Review: American Gods

American Gods by Neil Gaiman

30165203Genre: Fantasy
Maturity Level: 5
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Rating: ⋆⋆⋆

Days before his release from prison, Shadow’s wife, Laura, dies in a mysterious car crash. Numbly, he makes his way back home. On the plane, he encounters the enigmatic Mr Wednesday, who claims to be a refugee from a distant war, a former god and the king of America.

Together they embark on a profoundly strange journey across the heart of the USA, whilst all around them a storm of preternatural and epic proportions threatens to break.

I am really struggling to come up with a rating for this book because I’m not really sure whether I liked it or not. Maybe the process of writing this review will help me figure it out. Continue reading “Review: American Gods”

Ranking the Fiction Genres

Everyone has favorite and least favorite genres. It’s part of life. My dad, for example, reads almost nothing except for Science Fiction. My husband, on the other hand, is hard to get interested in much other than fantasy. Many book bloggers prefer young adult novels the best. I find this super fascinating. SO!

Today I will be ranking the fiction genres!

This is my personal preference, so don’t you dare get offended if I don’t like something you do. I do what I want.

giphy Continue reading “Ranking the Fiction Genres”

What to Read When You’re In-Between

I was listening to old episodes of Dear Hank and John this week. Dear Hank and John is the podcast that John Green and Hank Green do together where they give dubious advice to people. One of their letters in this particular week asked, basically, “I’m going to college and feel like I am outgrowing YA books, but I’m not interested in ‘adult’ books because all the people in them have kids and are getting divorced and stuff. What should I read?”

Hank and his guest-host, Jill, were well equipped to answer this question, in my opinion, but settled on very vague and, well, dubious advice. So I wanted to get out there and give some REAL advice on this one!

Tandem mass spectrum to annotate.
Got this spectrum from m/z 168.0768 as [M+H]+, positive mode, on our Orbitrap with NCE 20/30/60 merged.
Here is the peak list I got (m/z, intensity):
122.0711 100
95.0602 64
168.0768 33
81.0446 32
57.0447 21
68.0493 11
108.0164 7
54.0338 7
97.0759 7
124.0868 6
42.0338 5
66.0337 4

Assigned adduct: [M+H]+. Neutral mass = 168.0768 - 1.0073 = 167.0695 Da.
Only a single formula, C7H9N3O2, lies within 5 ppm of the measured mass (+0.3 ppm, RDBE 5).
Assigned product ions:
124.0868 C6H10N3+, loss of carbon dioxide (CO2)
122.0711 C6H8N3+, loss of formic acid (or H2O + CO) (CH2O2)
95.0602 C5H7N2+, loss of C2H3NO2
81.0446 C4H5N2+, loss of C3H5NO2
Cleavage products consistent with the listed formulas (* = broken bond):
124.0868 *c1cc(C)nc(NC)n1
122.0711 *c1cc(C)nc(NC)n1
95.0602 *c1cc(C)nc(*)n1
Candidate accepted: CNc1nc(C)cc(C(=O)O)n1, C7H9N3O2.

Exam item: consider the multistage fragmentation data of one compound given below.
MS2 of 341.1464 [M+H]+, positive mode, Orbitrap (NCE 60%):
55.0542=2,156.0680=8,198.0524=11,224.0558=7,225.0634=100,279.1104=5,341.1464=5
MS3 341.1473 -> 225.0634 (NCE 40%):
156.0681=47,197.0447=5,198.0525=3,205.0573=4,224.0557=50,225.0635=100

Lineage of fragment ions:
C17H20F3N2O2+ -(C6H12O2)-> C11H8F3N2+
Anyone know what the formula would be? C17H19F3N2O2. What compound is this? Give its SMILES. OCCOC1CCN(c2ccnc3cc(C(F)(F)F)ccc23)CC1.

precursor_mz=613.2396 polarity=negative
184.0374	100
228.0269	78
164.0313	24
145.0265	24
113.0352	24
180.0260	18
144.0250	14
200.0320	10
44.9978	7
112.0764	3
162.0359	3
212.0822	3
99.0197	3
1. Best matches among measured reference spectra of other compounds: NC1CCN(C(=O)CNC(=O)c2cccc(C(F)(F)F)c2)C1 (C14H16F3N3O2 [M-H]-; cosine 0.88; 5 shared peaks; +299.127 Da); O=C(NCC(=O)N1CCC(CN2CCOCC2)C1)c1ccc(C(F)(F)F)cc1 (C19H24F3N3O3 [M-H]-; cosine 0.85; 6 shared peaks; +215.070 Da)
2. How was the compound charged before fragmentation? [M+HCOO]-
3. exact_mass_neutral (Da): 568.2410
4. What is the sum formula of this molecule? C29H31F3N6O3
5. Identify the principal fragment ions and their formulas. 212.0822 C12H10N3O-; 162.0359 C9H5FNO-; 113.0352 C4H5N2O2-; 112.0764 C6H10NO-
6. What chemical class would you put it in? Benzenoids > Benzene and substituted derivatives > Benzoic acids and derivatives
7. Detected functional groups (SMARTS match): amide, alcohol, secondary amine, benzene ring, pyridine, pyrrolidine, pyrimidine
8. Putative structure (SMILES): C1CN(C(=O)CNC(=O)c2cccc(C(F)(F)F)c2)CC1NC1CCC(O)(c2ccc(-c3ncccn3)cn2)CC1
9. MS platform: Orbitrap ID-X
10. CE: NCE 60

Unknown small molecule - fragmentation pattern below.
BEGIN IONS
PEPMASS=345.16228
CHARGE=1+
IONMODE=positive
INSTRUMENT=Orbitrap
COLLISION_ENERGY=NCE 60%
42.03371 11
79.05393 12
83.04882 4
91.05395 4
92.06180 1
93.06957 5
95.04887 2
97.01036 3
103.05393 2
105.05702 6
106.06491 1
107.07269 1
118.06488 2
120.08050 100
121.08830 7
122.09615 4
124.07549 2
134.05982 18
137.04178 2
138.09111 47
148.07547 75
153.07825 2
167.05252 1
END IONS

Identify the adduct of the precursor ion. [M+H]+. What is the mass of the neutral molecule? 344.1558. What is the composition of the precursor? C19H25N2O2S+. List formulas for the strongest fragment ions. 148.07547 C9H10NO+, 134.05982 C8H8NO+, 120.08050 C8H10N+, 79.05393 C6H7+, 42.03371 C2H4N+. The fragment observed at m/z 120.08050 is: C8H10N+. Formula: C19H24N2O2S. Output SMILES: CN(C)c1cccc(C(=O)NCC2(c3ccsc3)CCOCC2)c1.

What to read when you’re not a teenager anymore, but don’t really feel like an adult yet:

Young Adult

I feel like a lot of college-aged people think they shouldn’t be reading YA because they’re “too old” or because they’re “not real books”. I know I felt this way when I was in college! But the truth is that there’s not such thing as too old for YA! As Stephen Colbert once said, “a young adult novel is a regular novel that people actually read”. Continue reading “What to Read When You’re In-Between”

Review: Shadow and Bone

Shadow and Bone by Leigh Bardugo

10194157Series: Grisha Trilogy
Genres: Young Adult, Fantasy
Maturity Level: 4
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Rating: ⋆⋆⋆⋆

Surrounded by enemies, the once-great nation of Ravka has been torn in two by the Shadow Fold, a swath of near impenetrable darkness crawling with monsters who feast on human flesh. Now its fate may rest on the shoulders of one lonely refugee.

Alina Starkov has never been good at anything. But when her regiment is attacked on the Fold and her best friend is brutally injured, Alina reveals a dormant power that saves his life—a power that could be the key to setting her war-ravaged country free. Wrenched from everything she knows, Alina is whisked away to the royal court to be trained as a member of the Grisha, the magical elite led by the mysterious Darkling.

Yet nothing in this lavish world is what it seems. With darkness looming and an entire kingdom depending on her untamed power, Alina will have to confront the secrets of the Grisha . . . and the secrets of her heart.